The intracellular protozoan parasites of the genus Leishmania
are the causative agents of leishmaniasis, a vector-borne disease of major public health concern, estimated to affect 12 million people worldwide. The clinical manifestations of leishmaniasis are highly variable and can range from self-healing localized cutaneous lesions to life-threatening disseminated visceral disease. Once introduced into the skin by infected sandflies, Leishmania
parasites interact with a variety of immune cells, such as neutrophils, monocytes, dendritic cells (DCs), and macrophages. The resolution of infection requires a finely tuned interplay between innate and adaptive immune cells, culminating with the activation of microbicidal functions and parasite clearance within host cells. However, several factors derived from the host, insect vector, and Leishmania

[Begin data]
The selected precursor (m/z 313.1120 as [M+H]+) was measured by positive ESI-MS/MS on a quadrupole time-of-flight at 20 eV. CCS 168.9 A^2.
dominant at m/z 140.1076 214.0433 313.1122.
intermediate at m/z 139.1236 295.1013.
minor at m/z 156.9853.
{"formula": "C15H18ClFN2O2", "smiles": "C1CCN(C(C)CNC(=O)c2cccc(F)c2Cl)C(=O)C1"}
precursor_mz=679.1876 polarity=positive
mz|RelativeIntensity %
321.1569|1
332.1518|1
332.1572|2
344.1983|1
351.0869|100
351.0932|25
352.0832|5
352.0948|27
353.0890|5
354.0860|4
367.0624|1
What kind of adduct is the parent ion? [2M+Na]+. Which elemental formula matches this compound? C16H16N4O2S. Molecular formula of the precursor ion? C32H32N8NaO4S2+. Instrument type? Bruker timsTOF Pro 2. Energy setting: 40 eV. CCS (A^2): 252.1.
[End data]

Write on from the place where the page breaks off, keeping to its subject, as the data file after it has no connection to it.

spp., including the presence of a double-stranded RNA virus (LRV), can modulate the host immunity and influence the disease outcome. In this review, we discuss the immune mechanisms underlying the main forms of leishmaniasis, some of the factors involved with the establishment of infection and disease severity, and potential approaches for vaccine and drug development focused on host immunity.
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